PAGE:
Hamilton creator Lin-Manuel Miranda on Friday said Puerto Rico was still in emergency mode, with his own family describing dire conditions following Hurricane Fiona.
“It was 112 degrees yesterday. Nearly a week later, my family in Puerto Rico doesn’t have running water or electricity yet,” Miranda told CNBC in an interview at the L’Attitude Conference in San Diego.
The man behind the hits “Hamilton,” “In the Heights” and “Encanto” has been an advocate of the island where he still has family. After Hurricane Maria, the Broadway star helped raise money for the arts by partnering with American Express and bringing “Hamilton” to the island.
Manuel Miranda delivers food to victims of Hurricane Maria at La Placita de Guisin on November 7, 2017 in Vega Alta, Puerto Rico.
Gladys Vega | Getty Images Entertainment | Getty Images
In an Op-Ed in the Washington Post, Miranda said that businesses came forward to help after Hurricane Maria in 2017. Today he’s calling on business and the arts to make direct investments in Puerto Rico as the island struggles to recover from its second major hurricane in just five years, earthquakes and the pandemic.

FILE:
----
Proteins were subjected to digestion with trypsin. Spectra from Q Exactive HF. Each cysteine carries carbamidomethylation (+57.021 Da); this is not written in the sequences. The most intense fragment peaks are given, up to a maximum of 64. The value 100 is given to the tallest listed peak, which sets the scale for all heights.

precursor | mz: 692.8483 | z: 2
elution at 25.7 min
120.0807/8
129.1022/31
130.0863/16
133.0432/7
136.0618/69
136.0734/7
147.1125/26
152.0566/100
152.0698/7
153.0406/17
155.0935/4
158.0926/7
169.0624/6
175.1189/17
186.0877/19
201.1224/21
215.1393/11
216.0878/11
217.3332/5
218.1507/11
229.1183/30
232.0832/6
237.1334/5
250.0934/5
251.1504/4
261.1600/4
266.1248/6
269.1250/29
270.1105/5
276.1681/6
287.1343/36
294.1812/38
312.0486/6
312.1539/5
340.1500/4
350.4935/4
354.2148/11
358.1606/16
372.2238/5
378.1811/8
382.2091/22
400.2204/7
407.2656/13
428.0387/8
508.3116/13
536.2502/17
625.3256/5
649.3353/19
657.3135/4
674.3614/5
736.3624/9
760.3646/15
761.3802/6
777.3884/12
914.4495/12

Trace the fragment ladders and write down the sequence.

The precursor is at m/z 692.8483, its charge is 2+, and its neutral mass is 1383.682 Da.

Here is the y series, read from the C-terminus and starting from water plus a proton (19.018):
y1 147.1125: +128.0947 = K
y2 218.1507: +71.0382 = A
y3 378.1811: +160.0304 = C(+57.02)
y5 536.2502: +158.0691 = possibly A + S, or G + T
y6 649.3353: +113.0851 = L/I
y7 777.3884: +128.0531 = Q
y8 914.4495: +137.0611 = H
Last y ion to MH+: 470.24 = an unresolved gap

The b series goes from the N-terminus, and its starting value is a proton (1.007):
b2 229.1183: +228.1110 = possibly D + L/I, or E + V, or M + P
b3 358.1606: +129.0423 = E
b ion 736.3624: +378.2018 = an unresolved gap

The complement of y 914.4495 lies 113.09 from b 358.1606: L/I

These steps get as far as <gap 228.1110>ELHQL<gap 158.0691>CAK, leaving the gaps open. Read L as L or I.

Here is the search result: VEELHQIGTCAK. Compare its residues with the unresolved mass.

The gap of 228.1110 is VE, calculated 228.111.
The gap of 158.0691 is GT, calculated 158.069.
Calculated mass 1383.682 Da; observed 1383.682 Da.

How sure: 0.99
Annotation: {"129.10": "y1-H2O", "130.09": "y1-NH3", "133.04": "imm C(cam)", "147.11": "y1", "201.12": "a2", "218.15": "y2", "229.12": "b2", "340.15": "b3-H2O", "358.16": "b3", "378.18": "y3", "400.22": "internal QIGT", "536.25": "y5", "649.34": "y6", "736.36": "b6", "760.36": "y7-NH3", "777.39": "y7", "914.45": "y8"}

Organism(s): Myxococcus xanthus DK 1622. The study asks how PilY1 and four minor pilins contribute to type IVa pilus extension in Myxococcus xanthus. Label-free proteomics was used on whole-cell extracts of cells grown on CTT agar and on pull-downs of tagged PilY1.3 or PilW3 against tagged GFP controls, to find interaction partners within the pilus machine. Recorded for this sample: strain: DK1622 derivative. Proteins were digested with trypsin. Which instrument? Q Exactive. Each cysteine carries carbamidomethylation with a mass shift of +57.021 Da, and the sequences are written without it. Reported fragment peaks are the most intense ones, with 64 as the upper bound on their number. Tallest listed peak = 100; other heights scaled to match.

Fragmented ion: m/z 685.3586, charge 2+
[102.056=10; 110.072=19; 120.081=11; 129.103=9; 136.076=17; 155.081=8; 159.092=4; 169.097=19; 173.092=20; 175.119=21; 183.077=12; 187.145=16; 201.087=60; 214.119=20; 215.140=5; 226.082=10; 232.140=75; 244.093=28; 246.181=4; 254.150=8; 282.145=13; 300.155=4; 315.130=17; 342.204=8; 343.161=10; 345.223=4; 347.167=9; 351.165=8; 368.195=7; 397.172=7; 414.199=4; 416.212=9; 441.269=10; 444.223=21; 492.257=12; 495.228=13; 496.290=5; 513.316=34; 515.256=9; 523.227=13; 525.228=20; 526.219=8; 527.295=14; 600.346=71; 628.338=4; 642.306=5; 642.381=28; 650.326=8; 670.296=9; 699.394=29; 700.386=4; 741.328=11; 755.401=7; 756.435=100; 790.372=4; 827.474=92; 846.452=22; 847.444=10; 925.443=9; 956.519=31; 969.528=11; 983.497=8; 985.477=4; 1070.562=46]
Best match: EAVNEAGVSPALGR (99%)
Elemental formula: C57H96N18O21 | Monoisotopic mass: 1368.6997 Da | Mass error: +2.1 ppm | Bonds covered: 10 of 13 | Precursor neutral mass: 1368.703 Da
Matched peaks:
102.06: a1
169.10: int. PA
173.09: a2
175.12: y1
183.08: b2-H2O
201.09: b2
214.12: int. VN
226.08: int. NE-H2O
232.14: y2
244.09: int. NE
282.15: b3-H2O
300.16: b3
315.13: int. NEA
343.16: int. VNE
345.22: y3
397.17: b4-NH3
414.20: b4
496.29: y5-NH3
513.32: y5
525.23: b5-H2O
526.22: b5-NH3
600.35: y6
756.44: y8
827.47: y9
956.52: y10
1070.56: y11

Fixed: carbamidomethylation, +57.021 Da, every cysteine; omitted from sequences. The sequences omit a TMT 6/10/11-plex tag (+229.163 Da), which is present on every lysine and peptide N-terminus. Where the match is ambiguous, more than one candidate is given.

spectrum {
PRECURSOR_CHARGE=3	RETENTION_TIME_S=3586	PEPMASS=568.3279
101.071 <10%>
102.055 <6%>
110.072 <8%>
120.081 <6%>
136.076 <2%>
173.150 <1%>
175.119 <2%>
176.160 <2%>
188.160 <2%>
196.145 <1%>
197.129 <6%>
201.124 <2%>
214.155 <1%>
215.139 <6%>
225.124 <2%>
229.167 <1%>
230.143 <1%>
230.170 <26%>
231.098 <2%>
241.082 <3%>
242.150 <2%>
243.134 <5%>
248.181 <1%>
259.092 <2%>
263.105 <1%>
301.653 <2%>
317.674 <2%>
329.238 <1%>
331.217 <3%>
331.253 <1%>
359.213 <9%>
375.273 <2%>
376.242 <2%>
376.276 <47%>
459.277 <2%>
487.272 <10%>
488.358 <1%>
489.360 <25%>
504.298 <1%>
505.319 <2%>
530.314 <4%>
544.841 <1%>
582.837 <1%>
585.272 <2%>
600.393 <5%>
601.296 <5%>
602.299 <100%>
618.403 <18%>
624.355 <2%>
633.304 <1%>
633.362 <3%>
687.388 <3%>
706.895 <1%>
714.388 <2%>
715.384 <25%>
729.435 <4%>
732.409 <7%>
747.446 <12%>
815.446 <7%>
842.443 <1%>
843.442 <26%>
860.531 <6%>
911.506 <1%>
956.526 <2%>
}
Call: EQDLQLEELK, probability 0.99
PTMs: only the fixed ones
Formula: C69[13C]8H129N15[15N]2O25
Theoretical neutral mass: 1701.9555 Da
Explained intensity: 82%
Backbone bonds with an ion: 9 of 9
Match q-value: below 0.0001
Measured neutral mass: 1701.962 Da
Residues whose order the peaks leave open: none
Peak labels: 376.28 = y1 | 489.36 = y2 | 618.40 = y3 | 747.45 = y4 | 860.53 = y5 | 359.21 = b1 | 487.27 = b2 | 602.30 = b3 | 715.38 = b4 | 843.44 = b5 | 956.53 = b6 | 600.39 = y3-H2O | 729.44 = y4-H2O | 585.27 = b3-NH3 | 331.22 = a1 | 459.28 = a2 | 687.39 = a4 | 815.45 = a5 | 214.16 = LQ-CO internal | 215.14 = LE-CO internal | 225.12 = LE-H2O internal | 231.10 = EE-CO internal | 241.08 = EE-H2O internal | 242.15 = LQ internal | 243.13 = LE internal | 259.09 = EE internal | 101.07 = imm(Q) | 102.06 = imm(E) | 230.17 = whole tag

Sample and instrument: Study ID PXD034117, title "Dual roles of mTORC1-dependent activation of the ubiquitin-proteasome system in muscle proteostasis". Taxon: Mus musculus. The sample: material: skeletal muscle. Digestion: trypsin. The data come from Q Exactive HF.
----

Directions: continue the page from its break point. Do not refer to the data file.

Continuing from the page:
Miranda, who has been critical of the federal response to Hurricane Maria, said he’s gratified President Joe Biden was taking action but there’s still more to be done.
“The fact that Biden Sunday night signed for an emergency, I mean, already, that’s a world of difference from where we were in the previous administration where there were just mistruths about how much money is going to the island, being spouted by the president,” Miranda said.
A member of the Puerto Rico National Guard wades through water in search for people to be rescued from flooded streets in the aftermath of Hurricane Fiona in Salinas, Puerto Rico September 19, 2022.
Ricardo Arduengo | Reuters
Miranda said the funds he helped raise for the Hispanic Federation have paid for infrastructure improvements that helped some facilities. For instance, solar panels at some medical centers helped keep the power on in Fiona’s aftermath, when so much of the island lost electricity.
“I think it just doubles down on the need to build a more resilient vehicle that can withstand and adapt to climate emergencies,” Miranda said.